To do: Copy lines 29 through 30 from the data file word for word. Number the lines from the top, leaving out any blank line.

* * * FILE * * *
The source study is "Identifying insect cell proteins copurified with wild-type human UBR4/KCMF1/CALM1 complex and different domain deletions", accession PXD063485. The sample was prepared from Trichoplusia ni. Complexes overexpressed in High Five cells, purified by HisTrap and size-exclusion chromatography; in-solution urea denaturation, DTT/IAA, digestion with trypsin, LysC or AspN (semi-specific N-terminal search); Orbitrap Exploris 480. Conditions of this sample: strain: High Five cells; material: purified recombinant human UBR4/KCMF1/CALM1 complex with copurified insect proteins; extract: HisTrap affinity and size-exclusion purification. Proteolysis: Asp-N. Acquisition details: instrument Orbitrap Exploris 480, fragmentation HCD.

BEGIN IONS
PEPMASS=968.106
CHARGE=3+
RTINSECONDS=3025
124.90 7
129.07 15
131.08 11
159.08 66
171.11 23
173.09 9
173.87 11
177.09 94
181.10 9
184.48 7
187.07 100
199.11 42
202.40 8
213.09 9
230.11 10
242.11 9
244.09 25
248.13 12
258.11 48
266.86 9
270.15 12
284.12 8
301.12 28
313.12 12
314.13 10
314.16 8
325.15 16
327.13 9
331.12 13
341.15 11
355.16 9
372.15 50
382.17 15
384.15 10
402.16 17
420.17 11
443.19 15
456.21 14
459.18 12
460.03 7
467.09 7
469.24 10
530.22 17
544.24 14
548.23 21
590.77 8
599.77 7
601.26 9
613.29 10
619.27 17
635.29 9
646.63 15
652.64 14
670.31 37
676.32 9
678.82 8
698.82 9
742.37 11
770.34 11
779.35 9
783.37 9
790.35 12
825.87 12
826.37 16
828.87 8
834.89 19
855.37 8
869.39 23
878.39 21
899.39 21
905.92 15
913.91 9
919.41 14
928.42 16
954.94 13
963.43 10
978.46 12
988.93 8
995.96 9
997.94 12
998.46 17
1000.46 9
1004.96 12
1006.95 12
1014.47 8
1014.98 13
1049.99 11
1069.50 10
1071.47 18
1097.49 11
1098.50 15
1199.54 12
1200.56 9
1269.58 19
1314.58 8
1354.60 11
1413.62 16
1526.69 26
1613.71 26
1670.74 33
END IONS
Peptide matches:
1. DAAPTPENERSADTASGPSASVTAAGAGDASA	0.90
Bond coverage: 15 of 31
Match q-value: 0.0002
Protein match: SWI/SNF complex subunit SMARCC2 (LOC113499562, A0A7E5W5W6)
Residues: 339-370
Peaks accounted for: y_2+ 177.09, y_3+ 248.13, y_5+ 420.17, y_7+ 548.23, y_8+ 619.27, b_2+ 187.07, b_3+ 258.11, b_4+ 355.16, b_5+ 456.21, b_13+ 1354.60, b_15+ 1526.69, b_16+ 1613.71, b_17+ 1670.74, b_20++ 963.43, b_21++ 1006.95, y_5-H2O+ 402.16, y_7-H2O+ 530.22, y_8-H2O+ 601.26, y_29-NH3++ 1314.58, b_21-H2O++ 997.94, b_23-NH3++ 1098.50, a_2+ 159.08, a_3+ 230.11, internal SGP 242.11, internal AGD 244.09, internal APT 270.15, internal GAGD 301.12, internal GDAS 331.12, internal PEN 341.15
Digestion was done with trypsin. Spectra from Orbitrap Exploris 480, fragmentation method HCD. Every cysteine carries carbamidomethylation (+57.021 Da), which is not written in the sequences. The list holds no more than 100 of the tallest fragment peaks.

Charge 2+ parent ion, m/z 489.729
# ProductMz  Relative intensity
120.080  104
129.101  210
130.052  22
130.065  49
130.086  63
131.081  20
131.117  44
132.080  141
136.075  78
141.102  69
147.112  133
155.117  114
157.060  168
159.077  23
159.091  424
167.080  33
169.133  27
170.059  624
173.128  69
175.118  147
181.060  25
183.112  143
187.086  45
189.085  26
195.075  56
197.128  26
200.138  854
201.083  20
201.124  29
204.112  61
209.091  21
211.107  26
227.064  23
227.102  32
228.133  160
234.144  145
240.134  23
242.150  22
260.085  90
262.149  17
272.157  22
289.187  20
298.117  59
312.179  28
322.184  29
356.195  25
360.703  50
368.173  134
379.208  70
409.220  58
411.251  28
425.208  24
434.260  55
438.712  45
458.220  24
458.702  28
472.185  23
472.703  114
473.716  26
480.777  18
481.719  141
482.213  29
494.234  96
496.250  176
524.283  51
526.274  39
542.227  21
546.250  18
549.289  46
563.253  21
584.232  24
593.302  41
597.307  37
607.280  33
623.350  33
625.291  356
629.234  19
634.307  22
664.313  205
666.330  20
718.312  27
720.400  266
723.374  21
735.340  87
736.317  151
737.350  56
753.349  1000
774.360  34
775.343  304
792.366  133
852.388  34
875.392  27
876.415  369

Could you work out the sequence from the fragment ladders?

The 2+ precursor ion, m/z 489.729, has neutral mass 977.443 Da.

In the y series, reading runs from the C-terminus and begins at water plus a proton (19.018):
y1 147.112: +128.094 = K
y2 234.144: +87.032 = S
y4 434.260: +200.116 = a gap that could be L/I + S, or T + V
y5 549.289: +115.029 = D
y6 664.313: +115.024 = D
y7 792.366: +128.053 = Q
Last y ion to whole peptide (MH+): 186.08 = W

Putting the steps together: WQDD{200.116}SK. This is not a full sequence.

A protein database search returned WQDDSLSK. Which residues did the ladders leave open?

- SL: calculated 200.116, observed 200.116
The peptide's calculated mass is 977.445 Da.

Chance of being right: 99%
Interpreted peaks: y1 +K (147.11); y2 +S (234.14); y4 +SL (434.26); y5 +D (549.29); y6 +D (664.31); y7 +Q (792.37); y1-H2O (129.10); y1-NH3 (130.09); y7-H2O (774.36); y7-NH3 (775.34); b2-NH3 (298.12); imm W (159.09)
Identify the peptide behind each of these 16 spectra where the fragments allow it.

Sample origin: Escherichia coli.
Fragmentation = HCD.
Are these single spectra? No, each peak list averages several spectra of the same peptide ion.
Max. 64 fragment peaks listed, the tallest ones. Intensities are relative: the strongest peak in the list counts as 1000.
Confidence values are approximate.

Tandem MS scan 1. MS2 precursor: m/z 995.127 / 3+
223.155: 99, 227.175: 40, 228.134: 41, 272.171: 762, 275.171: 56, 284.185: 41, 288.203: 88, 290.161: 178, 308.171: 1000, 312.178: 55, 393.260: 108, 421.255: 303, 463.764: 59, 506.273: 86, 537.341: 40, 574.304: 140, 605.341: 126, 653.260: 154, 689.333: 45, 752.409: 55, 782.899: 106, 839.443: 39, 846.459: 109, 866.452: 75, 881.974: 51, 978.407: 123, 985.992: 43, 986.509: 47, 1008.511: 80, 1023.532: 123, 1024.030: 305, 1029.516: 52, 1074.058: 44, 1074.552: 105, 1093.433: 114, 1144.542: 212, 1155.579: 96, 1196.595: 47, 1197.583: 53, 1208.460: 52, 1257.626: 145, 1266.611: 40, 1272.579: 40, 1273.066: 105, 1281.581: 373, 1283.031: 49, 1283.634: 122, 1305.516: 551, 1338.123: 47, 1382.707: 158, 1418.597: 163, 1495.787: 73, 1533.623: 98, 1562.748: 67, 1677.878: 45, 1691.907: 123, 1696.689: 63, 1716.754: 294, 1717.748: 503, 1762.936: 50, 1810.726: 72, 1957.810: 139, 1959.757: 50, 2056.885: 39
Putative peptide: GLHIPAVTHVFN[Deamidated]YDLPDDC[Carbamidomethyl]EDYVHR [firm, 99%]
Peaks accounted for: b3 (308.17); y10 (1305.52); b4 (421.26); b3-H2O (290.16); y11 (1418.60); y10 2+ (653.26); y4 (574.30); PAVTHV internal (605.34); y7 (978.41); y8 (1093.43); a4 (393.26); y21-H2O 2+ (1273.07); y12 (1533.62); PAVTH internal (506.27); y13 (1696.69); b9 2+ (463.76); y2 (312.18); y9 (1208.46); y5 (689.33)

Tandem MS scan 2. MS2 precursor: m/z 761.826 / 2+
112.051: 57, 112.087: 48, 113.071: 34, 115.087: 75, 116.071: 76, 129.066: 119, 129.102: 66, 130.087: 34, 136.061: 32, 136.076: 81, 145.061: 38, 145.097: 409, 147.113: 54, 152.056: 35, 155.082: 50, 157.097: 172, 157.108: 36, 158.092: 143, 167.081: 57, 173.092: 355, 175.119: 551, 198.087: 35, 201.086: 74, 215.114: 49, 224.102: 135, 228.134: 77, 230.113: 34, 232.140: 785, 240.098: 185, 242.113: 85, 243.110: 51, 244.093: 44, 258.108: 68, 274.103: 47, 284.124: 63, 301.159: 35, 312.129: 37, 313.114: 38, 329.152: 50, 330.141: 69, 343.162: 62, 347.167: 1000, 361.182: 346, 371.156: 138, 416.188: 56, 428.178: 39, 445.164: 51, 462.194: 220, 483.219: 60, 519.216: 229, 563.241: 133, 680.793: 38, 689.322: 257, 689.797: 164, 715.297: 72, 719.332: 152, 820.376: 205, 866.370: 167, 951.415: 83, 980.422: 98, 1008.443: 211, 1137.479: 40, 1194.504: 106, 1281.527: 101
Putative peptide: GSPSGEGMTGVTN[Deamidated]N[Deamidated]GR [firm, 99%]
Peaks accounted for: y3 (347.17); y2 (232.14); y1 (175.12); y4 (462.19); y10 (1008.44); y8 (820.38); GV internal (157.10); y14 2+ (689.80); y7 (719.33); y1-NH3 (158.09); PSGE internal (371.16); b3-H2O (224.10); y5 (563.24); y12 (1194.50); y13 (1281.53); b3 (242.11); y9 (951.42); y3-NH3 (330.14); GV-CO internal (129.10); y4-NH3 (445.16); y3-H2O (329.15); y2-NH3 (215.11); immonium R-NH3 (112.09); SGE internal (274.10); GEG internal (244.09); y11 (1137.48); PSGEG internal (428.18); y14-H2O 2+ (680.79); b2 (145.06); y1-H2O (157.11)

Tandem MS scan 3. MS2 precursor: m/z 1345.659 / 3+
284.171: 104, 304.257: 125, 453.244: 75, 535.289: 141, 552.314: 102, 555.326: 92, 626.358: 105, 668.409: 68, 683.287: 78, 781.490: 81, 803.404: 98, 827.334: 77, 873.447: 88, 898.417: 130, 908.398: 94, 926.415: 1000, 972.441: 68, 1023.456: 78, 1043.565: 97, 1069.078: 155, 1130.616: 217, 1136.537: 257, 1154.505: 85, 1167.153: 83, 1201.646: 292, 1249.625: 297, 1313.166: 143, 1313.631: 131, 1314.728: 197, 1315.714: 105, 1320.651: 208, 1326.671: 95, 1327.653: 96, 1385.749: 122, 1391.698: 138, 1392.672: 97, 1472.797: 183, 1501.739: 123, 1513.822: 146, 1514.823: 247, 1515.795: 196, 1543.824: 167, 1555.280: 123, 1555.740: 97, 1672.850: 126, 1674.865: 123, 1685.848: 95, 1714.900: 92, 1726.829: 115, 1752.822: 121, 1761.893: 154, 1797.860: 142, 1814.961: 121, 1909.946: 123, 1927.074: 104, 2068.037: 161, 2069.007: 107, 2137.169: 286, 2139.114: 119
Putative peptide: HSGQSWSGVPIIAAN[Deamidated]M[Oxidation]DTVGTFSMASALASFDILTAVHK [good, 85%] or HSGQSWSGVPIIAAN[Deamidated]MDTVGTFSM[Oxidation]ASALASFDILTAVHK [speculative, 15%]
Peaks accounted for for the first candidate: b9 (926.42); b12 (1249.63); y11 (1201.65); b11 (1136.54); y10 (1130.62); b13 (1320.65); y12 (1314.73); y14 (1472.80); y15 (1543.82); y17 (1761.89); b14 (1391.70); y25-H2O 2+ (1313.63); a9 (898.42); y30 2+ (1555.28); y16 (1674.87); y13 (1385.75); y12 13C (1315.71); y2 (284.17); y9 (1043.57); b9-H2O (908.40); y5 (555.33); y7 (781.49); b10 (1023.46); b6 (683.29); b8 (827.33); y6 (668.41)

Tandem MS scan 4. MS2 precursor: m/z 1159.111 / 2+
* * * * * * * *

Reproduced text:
313.12 12
314.13 10